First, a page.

• once rebooted, go through the setup wizard until you have a working internet connection and log in

disable rootfs verification

in order to get this to work i had to switch to the developer firmware first bz running this command as superuser in a command prompt:

chromeos-firmwareupdate --mode=todev

then reboot and disable rootfs verification (caution, whenever i ran this command a second time it somehow destroyed my crhome os and i had to recover from the usb stick! all settings where lost)

sudo /usr/share/vboot/bin/make_dev_ssd.sh --force --remove_rootfs_verification

reboot again now whenever you want to change anyting on your root partition you can run

mount -o remount,rw / 

to be able to writ to your root partition. this will be needed later on to autostart ubuntu and other stuff.

install crouton

  • download crouton
  • open a terminal with ctrl + alt + T. start a shell by typing “shell”
  • run crouton. at best you first look at the available command line options by running
    sudo sh ~/Downloads/crouton -h

    so you can find what options suti you best. in my case at the time of writing this was

    sudo sh ~/Downloads/crouton -r trusty -t gnome,keyboard

    note the keyboard target. that's needed to get the function keys running.

  • this will install a ubuntu trusty 14.04 lts version with a basic gnome environment. as the script tells you you can now start your ubuntu by typing
    sudo startgnome

customize software

  • crouton installs a very minimalistic gnome desktop and not much else. in order for it to look pretty and to have all the gnome tools you might have gotten used to you need to install additional packages. the easyest way to just get everyting that belongs to it you siply
    apt-get install gnome

    but that takes over 3GB of disk space and includes many games and stuff you probably don't ever need. \\instead you can run

    apt-cache depends gnome

    to see what packages get installed and then work your way from there to compile a list of what you really want installed on your system and what not. here's the list i've compiled:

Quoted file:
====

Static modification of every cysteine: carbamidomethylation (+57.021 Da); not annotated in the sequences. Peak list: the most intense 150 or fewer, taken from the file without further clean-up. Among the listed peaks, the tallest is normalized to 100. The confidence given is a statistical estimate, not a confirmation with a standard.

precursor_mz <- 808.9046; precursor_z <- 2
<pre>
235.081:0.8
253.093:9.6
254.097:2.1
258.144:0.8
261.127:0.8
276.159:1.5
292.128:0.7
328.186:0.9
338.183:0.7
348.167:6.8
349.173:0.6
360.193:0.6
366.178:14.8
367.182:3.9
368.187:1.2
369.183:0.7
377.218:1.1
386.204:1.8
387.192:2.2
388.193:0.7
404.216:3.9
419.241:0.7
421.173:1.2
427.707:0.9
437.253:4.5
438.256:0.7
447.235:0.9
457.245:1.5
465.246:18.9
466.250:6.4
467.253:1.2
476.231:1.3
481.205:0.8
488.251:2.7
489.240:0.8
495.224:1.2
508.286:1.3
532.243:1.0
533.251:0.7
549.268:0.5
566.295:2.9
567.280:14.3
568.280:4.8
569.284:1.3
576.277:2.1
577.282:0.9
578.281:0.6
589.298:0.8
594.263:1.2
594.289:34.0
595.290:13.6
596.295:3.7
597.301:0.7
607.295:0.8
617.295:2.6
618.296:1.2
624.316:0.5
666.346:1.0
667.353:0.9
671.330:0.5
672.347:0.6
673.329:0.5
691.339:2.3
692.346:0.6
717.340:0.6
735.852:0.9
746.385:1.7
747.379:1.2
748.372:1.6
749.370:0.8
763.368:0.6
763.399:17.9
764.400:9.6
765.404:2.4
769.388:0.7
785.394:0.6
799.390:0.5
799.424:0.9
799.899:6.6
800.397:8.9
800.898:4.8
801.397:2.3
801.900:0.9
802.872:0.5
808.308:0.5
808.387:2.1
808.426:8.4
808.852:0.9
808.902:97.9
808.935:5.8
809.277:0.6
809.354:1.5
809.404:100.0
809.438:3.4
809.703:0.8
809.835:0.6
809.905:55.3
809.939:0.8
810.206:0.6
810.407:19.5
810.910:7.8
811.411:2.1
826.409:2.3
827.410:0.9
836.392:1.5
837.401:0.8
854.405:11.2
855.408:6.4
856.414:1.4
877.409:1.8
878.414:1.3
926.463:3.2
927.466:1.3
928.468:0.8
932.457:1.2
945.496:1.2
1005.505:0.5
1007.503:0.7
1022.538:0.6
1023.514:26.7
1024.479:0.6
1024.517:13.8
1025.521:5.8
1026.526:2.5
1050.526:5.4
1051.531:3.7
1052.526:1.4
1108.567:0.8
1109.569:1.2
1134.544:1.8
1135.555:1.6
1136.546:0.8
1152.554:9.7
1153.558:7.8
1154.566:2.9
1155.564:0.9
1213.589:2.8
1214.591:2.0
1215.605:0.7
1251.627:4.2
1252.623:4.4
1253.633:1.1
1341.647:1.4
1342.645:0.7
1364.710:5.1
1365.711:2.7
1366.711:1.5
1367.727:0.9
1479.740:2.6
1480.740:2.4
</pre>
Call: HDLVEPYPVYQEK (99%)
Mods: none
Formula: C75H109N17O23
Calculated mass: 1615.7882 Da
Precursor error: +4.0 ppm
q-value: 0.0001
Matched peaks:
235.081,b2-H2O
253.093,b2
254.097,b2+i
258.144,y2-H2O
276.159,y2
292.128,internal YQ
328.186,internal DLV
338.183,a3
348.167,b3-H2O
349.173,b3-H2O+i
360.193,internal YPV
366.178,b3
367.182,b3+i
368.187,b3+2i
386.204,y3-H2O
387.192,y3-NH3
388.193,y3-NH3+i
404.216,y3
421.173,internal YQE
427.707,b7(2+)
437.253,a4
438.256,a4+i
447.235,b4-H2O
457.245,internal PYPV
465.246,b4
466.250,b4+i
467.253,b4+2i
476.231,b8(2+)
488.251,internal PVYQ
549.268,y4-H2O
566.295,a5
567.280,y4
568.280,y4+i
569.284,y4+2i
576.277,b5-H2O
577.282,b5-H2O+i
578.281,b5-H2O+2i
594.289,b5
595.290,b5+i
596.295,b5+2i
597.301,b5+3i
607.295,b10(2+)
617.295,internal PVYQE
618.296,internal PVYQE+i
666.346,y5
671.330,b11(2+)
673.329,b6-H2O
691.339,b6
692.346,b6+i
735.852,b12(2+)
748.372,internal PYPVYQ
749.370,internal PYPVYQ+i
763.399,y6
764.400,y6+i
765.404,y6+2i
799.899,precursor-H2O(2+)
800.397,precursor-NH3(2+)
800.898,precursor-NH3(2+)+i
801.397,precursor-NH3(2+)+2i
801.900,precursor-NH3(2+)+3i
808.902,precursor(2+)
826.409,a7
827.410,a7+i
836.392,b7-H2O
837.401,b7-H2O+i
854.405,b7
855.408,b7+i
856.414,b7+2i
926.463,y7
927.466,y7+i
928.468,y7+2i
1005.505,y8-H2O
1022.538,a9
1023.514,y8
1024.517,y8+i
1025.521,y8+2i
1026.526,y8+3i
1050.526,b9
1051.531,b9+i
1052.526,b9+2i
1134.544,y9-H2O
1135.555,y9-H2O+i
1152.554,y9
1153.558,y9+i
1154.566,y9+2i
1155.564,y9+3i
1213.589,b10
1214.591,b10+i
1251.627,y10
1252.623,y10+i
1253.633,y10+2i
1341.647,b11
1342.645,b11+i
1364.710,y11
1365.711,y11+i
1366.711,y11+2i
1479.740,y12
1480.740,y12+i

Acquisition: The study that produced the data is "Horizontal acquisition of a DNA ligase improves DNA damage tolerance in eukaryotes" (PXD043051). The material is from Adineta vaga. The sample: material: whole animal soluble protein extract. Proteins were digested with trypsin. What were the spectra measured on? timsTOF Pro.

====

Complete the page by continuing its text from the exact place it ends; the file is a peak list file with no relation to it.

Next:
sudo apt-get install nano gnome-core desktop-base network-manager-gnome cheese file-roller gedit gnome-color-manager gnome-documents gnome-nettool nautilus-sendto seahorse totem vinagre alacarte avahi-daemon gimp gnome-media gnome-tweak-tool inkscape libreoffice-gnome libreoffice-writer libreoffice-calc libreoffice-impress sound-juicer tomboy shotwell tracker-gui xdg-user-dirs-gtk cups-pk-helper gedit-plugins gnome-applets gnome-shell-extensions gstreamer1.0-libav gstreamer1.0-plugins-ugly totem-plugins libgtk2-perl dia-gnome thunderbird synaptic update-manager-core thunderbird-gnome-support bash-completion vlc ubuntu-restricted-extras ttf-ubuntu-font-family software-center remmina

    this will use about 1.6GB of your precious disk space :) but it includes some more productivity stuff and VLC.

autostart crouton

source

  • make sure your root filesystem is re-writeable.. see beginig of this page.
  • now download crouton.conf and put it in the /etc/init/ folder
  • make sure the parameters are matching your needs and installation
  • touch a file called crouton.init in your downloads directory.

simulate middle mouse button

on a normal trackpad you would simply click the left and right mouse key at the same time to simulate a center key klick, but the chromebook has only one button. so this leaves us with the mac solution: tap the pad with one finger for a left click, two fingers for a right click and.. you might guess it.. three fingers for the center click… you can enable this by opening a command prompt and running this command

synclient TapButton3=2

however, this command needs to be executed each time you start gnome.. so here's how to do that automatically:

echo "synclient TapButton3=2" > ~/touchpad_settings.sh
chmod +x ~/touchpad_settings.sh

use of course your own user name instead of psuter. now add touchpad_settings.sh to your startup appilcations through te settings gui.

sidenote: updating ubuntu

if you need to update to a new releae simply use do-release-upgrade as youwould in any ubuntu installation.then log off and in chrome os run the crouton script to update its side of the installation:

sudo sh -e ~/Downloads/crouton -n <chroot_name> -u

where the chroot_name is uusally equal to the currently installed release name. in oder to keep it that way even after the upgrad we need to rename the chroot name by running

sudo edit-chroot -m <newrelease> <oldrelease>

OpenVPN with config file

chromeos comes with openvpn built in but it has a very limited gui which does not allow to use a config file and it does further not allow to use tls auth. but luckily it uses a standard openvpn binary behind the scenes, so that the binary can be called manually inorder to initiate the connection with a config file.

i have created a startup script that runs openvpn after iptables (and therefore the network) has been initiated. copy all certs and the config file to /home/vpn and name the configfile ovpn.conf

now copy paste this upstart script to /etc/init/openvpn.conf

description     "Start openvpn service with a config file from /home/vpn/ovpn.conf"
author          "d-chromeos@psuter.ch"

start on started iptables
kill timeout 10

task

script
  openvpn --mktun --dev tun0
  openvpn --config /home/vpn/ovpn.conf --daemon --dev tun0 --cd /home/vpn
end script